More than 10 months have passed since the MCX Stock Exchange filed a writ petition in the Bombay high court, challenging market regulator Securities and Exchange Board of India’s order, which rejected its application to launch new segments such as equity and interest rate derivatives. One would have imagined that after the extensive hearings on this matter during this period, the high court would have passed an order on the legality of Sebi’s expansive 68-page order issued last September.

Instead, the high court has directed the markets regulator to reconsider its order and consider either of the following options: discuss its concerns with MCX-SX, take an undertaking from the promoters of the exchange to ensure compliance with shareholding regulations and resolve the issue, or in case the two parties are not able to iron out differences, the court has suggested that Sebi recalls its 2010 order and issues a fresh show-cause notice after hearing the promoters of the exchange.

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While there may be merit in these statements made by the judges, they also give the impression that Sebi, before passing its September 2010 order, did not adopt a business-like approach, did not give MCX-SX a dispassionate hearing, did not have an open mind, took an extreme step for a small reason, and wasn’t concerned about the current monopolistic situation in the equity markets.

This is not to attribute any of the above-mentioned thoughts to the high court bench, but just to say that a plain reading of its statements can give readers this impression. It’s important, therefore, to look at Sebi’s conduct while dealing with MCX-SX.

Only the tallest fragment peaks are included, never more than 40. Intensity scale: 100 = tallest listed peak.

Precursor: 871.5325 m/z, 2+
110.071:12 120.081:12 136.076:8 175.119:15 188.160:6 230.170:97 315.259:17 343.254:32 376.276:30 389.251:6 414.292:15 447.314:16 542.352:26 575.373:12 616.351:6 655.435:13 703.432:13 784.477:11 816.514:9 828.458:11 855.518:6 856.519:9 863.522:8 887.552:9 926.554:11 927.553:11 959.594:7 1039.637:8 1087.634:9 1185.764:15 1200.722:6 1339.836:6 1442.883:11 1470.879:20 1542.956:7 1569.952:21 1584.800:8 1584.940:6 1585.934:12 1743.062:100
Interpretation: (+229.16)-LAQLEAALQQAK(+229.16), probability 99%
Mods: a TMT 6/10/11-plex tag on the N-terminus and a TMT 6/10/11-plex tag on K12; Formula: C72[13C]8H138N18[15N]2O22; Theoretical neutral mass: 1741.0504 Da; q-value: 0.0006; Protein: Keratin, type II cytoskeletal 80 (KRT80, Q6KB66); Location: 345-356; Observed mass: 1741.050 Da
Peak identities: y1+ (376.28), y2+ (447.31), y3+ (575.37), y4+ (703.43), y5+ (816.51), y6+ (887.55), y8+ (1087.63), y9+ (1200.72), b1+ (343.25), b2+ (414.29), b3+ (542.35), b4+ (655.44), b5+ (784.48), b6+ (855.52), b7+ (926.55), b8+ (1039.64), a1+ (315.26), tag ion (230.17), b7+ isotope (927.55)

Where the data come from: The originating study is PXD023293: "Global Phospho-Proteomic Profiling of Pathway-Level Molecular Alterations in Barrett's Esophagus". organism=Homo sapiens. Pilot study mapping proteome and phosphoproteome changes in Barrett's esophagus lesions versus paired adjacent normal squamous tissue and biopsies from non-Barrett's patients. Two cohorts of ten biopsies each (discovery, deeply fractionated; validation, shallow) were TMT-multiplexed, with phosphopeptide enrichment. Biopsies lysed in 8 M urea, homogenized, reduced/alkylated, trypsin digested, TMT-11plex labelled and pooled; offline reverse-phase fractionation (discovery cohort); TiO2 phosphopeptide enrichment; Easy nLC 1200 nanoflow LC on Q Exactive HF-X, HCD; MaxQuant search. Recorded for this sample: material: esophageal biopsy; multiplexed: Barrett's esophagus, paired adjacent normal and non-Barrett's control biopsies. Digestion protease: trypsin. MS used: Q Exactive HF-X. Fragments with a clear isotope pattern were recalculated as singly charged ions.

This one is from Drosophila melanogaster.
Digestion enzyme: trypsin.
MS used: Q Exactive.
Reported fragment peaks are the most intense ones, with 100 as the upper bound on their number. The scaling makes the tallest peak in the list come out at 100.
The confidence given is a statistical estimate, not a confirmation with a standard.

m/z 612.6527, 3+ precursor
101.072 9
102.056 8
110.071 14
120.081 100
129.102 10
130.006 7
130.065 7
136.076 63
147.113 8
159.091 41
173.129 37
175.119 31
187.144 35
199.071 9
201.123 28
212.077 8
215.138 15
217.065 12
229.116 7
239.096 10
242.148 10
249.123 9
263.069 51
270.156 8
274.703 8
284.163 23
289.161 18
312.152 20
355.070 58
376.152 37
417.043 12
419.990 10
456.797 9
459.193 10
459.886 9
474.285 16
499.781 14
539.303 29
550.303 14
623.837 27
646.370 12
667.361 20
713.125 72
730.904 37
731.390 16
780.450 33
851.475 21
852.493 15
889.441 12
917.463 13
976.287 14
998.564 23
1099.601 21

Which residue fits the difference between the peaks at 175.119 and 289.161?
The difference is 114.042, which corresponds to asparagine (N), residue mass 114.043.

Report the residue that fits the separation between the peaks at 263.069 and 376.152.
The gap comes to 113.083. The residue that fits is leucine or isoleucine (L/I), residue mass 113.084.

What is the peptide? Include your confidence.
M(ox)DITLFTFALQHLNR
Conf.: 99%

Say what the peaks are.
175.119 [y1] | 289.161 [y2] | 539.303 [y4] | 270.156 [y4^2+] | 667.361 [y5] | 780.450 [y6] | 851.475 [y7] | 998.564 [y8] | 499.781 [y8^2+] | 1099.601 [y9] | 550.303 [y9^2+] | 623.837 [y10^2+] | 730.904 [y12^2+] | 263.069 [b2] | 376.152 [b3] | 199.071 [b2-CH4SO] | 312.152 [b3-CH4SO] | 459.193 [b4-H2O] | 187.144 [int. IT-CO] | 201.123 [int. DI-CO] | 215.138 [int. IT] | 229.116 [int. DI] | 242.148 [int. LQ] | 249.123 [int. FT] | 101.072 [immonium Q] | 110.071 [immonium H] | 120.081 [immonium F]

To start with, it can be argued that Sebi could have denied MCX-SX permission to start an exchange from day one because of non-compliance with its shareholding regulations. Instead, it granted it permission to start a currency futures exchange on condition that its shareholding regulations must be met within a year’s time. (This conditional grant was extended twice by Sebi under its previous leadership; in other words, Sebi was willing to relax its shareholding regulations for at least three years to allow MCX-SX run its exchange.)

The only plausible reason for Sebi to have made these relaxations was that it desired competition. The above-mentioned conduct hardly appears to be devoid of having an open mind or a business-like approach, nor does it reveal a lack of concern about the monopolistic situation in the stock exchange space. In fact, it reveals exactly the opposite.

How about the manner in which Sebi treated MCX-SX’s application to start new segments? Again, the regulator has been clear that it would permit new segments only after the new exchange complied with its shareholding regulations. There didn’t seem to be any ambiguity on this count, which is also evident from the fact that MCX-SX and its promoters went about the process of expanding its shareholder base.

Sebi’s response to MCX-SX’s decision to issue warrants (in lieu of shares) has been a bone of contention, but this has been dealt with adequately in Sebi’s well-drafted order. A careful reading of the order gives the clear impression that it is dispassionate and based on an interpretation of relevant securities laws.

Regardless of how the MCX-SX ruling goes, it will be unfortunate if the idea that Sebi’s original order was unfair sticks.

Graphic by Shyamal Banerjee/Mint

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